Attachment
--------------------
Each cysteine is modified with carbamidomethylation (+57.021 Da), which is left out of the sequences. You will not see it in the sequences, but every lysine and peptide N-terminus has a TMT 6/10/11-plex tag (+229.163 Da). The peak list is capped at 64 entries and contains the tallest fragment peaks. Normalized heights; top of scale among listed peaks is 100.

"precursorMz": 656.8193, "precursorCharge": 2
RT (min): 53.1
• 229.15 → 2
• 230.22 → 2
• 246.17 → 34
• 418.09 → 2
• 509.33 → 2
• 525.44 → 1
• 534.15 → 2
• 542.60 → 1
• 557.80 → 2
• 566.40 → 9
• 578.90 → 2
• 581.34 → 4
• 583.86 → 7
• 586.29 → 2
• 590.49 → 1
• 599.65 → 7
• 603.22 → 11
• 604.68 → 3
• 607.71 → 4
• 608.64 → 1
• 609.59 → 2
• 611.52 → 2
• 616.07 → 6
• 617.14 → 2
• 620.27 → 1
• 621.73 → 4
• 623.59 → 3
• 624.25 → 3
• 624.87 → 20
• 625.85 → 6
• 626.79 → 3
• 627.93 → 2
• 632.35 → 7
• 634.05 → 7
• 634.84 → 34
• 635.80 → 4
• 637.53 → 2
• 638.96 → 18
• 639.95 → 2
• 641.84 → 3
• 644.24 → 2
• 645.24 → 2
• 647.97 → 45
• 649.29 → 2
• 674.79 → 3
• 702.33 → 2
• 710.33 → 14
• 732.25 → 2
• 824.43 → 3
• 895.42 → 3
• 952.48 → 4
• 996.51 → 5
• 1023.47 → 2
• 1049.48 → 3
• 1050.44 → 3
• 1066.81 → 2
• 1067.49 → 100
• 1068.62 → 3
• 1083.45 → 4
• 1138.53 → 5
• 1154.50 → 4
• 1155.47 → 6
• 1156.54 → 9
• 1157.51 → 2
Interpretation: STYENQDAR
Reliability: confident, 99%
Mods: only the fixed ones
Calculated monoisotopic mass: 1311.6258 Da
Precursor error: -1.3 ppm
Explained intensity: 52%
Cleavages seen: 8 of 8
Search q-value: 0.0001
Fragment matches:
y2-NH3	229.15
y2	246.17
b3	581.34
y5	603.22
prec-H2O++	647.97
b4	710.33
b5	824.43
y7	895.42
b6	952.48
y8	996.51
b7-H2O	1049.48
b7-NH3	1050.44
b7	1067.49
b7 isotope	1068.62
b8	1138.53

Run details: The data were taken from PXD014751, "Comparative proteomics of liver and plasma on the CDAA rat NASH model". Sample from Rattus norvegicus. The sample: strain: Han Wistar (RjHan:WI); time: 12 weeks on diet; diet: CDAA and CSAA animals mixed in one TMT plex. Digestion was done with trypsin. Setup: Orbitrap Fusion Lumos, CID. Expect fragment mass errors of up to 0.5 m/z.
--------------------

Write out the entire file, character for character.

Each cysteine is modified with carbamidomethylation (+57.021 Da), which is left out of the sequences. You will not see it in the sequences, but every lysine and peptide N-terminus has a TMT 6/10/11-plex tag (+229.163 Da). The peak list is capped at 64 entries and contains the tallest fragment peaks. Normalized heights; top of scale among listed peaks is 100.

"precursorMz": 656.8193, "precursorCharge": 2
RT (min): 53.1
• 229.15 → 2
• 230.22 → 2
• 246.17 → 34
• 418.09 → 2
• 509.33 → 2
• 525.44 → 1
• 534.15 → 2
• 542.60 → 1
• 557.80 → 2
• 566.40 → 9
• 578.90 → 2
• 581.34 → 4
• 583.86 → 7
• 586.29 → 2
• 590.49 → 1
• 599.65 → 7
• 603.22 → 11
• 604.68 → 3
• 607.71 → 4
• 608.64 → 1
• 609.59 → 2
• 611.52 → 2
• 616.07 → 6
• 617.14 → 2
• 620.27 → 1
• 621.73 → 4
• 623.59 → 3
• 624.25 → 3
• 624.87 → 20
• 625.85 → 6
• 626.79 → 3
• 627.93 → 2
• 632.35 → 7
• 634.05 → 7
• 634.84 → 34
• 635.80 → 4
• 637.53 → 2
• 638.96 → 18
• 639.95 → 2
• 641.84 → 3
• 644.24 → 2
• 645.24 → 2
• 647.97 → 45
• 649.29 → 2
• 674.79 → 3
• 702.33 → 2
• 710.33 → 14
• 732.25 → 2
• 824.43 → 3
• 895.42 → 3
• 952.48 → 4
• 996.51 → 5
• 1023.47 → 2
• 1049.48 → 3
• 1050.44 → 3
• 1066.81 → 2
• 1067.49 → 100
• 1068.62 → 3
• 1083.45 → 4
• 1138.53 → 5
• 1154.50 → 4
• 1155.47 → 6
• 1156.54 → 9
• 1157.51 → 2
Interpretation: STYENQDAR
Reliability: confident, 99%
Mods: only the fixed ones
Calculated monoisotopic mass: 1311.6258 Da
Precursor error: -1.3 ppm
Explained intensity: 52%
Cleavages seen: 8 of 8
Search q-value: 0.0001
Fragment matches:
y2-NH3	229.15
y2	246.17
b3	581.34
y5	603.22
prec-H2O++	647.97
b4	710.33
b5	824.43
y7	895.42
b6	952.48
y8	996.51
b7-H2O	1049.48
b7-NH3	1050.44
b7	1067.49
b7 isotope	1068.62
b8	1138.53

Run details: The data were taken from PXD014751, "Comparative proteomics of liver and plasma on the CDAA rat NASH model". Sample from Rattus norvegicus. The sample: strain: Han Wistar (RjHan:WI); time: 12 weeks on diet; diet: CDAA and CSAA animals mixed in one TMT plex. Digestion was done with trypsin. Setup: Orbitrap Fusion Lumos, CID. Expect fragment mass errors of up to 0.5 m/z.